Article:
Odessa Online (Texas) (04.14.13)
Ector County Health Department in Texas saw more STD patients after Planned Parenthood closed in March 2012. Health department director Gino Solla stated that the county’s STD numbers increased and the county clinic treated 1,164 STD patients in 2012, up from 886 in 2011. The increase has strained the already small department.
The Robert Wood Johnson Foundation’s project, “County Health Rankings and Roadmaps,” assesses health county-by-county throughout the nation, and produced a uniform report on the majority of Texas counties. The report only provided information on chlamydia in its STD section, revealing that Ector County’s chlamydia numbers have been increasing since the program’s beginning, from 412 per 100,000 people in 2010 to 570 in 2013. Ector County is ranked 21st in counties with Texas’ worst chlamydia rate, according to the report, two spaces better than Midland County, which ranked 19th worst. From the 232 counties reporting to the County Health Rankings and Roadmaps, Ector County ranked near the bottom in overall health and not above 150th in the state in any category.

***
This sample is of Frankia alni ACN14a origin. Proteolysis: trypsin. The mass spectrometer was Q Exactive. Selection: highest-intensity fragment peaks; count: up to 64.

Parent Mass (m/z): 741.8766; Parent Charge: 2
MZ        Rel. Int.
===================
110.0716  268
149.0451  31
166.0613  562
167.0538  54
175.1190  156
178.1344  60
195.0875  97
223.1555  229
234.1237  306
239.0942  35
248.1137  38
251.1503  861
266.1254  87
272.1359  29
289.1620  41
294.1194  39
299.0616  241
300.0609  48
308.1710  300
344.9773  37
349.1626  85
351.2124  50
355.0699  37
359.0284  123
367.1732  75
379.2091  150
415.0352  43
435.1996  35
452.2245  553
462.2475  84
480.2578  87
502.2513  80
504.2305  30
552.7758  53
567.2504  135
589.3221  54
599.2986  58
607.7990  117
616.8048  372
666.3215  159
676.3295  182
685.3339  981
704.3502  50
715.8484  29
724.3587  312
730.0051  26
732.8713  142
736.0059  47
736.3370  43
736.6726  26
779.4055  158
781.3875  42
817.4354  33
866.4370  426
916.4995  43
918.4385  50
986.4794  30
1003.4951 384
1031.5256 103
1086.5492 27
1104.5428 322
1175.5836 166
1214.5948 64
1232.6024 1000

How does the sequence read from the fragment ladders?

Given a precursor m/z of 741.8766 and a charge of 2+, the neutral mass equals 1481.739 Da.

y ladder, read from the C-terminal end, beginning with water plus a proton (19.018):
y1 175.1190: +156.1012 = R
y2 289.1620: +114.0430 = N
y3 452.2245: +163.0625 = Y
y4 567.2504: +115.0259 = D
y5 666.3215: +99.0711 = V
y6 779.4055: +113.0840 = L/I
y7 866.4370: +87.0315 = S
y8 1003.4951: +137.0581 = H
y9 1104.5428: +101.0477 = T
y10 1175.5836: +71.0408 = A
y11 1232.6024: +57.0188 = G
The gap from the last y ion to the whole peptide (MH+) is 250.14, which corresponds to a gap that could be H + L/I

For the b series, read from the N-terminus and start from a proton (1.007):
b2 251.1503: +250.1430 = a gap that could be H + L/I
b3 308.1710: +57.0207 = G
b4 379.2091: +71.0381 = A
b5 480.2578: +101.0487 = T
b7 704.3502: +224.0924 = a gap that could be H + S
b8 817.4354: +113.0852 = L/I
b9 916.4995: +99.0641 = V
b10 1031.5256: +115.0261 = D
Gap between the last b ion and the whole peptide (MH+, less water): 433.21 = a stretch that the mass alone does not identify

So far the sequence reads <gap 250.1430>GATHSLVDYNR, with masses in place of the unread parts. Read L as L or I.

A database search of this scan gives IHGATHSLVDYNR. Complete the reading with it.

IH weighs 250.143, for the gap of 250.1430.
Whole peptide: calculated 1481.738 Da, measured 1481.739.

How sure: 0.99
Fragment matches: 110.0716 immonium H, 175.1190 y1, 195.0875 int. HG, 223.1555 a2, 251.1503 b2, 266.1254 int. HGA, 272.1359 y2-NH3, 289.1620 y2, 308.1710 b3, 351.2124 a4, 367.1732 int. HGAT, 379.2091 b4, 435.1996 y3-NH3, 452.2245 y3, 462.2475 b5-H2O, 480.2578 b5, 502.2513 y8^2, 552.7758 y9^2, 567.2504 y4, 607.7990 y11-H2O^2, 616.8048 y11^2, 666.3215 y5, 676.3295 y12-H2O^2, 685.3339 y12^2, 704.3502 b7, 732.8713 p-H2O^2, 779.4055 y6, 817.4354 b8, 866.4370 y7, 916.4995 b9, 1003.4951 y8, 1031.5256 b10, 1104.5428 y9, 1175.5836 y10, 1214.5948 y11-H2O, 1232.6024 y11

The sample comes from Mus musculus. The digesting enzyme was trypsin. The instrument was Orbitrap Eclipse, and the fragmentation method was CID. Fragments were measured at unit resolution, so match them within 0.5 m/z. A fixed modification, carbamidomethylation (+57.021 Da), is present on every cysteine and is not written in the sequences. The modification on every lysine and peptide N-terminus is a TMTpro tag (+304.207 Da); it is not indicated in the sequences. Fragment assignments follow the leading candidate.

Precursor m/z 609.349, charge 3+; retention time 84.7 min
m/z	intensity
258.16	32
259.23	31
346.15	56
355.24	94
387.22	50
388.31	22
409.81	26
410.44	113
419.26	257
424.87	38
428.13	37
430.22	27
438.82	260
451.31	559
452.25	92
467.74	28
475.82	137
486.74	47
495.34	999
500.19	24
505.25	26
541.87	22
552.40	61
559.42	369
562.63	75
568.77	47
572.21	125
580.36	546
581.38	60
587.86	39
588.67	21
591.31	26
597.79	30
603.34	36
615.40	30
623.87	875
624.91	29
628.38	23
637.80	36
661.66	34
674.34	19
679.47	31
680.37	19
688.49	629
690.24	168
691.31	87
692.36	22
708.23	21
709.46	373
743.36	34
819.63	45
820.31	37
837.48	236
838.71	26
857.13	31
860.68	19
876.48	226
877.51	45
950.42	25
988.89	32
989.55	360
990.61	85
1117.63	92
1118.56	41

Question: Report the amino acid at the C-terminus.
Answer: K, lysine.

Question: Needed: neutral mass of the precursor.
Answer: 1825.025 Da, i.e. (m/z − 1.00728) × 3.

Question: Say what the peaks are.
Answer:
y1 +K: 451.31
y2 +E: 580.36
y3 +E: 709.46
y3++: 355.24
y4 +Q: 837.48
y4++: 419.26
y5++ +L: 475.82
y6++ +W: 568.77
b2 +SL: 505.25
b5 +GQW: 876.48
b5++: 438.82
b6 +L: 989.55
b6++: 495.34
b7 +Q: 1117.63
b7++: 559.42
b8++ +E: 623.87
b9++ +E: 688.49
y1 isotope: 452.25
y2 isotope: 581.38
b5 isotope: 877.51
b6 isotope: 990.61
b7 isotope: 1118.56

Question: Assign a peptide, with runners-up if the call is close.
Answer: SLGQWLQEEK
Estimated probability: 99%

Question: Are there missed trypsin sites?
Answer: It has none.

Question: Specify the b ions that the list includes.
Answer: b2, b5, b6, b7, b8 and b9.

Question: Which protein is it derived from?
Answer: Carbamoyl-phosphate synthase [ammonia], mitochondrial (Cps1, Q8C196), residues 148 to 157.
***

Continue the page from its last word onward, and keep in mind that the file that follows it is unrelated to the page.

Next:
Solla says the STD increase is due to riskier behavior by the newer county residents from the oilfield boom and the lack of sexual health education. Ector County Independent School District (ECISD) spokesman Mike Adkins declared that the community and schools have focused on sex education for a number of years due to high teen pregnancy rates. Adkins noted that ECISD had a comprehensive sex education program taught during health class until 2005–2006, before changing to abstinence-only from 2006–2007, and then until 2011–2012, when the county moved to abstinence plus.
Ector County Commissioner Dale Childers indicated that he does not know what could keep STD numbers down in the county, stating that it goes back to core values of families. Childers said, “I don’t know that we can solve this problem with government.” Regarding staffing in the county, he mentioned, “Every single department needs more people, but we’re just going to have to prioritize and make good decisions.”